I though there may be some other faulty connection on the board and so I disconnected pin 32 (XRES) of the micro. Another dead end.

Figure 2- Internals of the MAX824. (Source Maxim Integrated Products)

That evening in the shower I had an epiphany. The MAX824 has a feature that if the WDI input is left floating, the watchdog function is disabled and although the PSoC4 will supposedly set the output to a predetermined value on reset, I thought maybe whilst the reset was active the output wasn’t being defined leaving the watchdog inoperative in a perpetual motion feedback loop. You can see in Figure 2 the feedback buffer on the WDI input, which I thought may be influencing the setup. I woke up at 4AM thinking that it didn’t quite explain the circumstances, but I went ahead and removed the WDI input from the board and connected a pullup to it. No difference to the problem. Epiphanies aren’t always right! Which begs the question, if an epiphany isn’t right, is it really an epiphany? That’s enough philosophy; let’s get back to the problem at hand.

I then tried a MAX1232 (note the “1” before the “232”. This is not the famous serial port part, but a newer version of the Dallas Semiconductor (now Maxim) DS1232) as a watchdog instead. I have also used this part extensively and had stock to experiment with. The MAX1232 has an open collector output, just to take a different approach. It also monitored the XRES line for myself and noticed a very short 34us pulse every ~1 sec. At that point I decided that the PSoC was feeding back a reset signal to the watchdog and was about to insert a logic gate to prevent it affecting the reset from the MAX824. Conveniently a tech support provided the answer at that point, but before I get to the solution let me contrast the tech support I received.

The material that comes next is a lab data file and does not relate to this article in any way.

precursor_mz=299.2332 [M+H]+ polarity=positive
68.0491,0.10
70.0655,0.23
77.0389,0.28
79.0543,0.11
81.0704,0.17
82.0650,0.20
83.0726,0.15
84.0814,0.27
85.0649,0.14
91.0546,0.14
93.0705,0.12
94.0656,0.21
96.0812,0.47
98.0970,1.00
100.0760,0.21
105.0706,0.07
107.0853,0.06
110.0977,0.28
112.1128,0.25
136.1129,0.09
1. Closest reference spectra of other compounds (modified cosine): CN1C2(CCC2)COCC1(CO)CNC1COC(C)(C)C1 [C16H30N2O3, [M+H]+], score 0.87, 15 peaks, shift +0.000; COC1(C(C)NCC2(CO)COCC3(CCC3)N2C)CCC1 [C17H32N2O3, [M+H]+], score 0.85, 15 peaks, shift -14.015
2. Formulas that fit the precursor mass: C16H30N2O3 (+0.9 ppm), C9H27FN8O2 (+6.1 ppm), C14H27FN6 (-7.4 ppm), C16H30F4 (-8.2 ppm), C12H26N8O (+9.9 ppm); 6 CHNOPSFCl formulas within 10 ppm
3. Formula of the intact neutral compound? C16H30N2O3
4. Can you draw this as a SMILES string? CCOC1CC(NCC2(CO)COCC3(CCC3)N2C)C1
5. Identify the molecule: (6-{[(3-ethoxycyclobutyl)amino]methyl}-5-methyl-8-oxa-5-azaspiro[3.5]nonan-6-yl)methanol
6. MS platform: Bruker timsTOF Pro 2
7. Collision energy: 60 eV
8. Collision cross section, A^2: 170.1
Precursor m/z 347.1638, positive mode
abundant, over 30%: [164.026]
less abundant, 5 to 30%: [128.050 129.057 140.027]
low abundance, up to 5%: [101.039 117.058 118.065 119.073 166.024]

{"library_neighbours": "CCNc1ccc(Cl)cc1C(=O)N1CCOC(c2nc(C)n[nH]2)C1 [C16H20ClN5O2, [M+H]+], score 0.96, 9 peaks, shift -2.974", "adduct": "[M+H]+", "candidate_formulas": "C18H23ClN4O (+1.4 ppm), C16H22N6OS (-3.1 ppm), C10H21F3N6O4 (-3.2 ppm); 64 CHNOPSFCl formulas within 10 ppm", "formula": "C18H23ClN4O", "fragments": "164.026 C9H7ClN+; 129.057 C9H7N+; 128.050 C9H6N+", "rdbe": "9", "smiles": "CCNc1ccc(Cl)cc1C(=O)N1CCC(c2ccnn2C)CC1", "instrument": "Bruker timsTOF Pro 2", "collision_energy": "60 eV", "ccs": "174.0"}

In order to shorten this blog, I was going to break here for a month to leave you, dear reader, to see if you could think what the problem might be, but the solution is so far outside the details I have described, that it wouldn’t be fair. Also the powers-that-be disapprove of two parters. Still, if you want to give it a shot, go get a cup of coffee and think about what you might do next.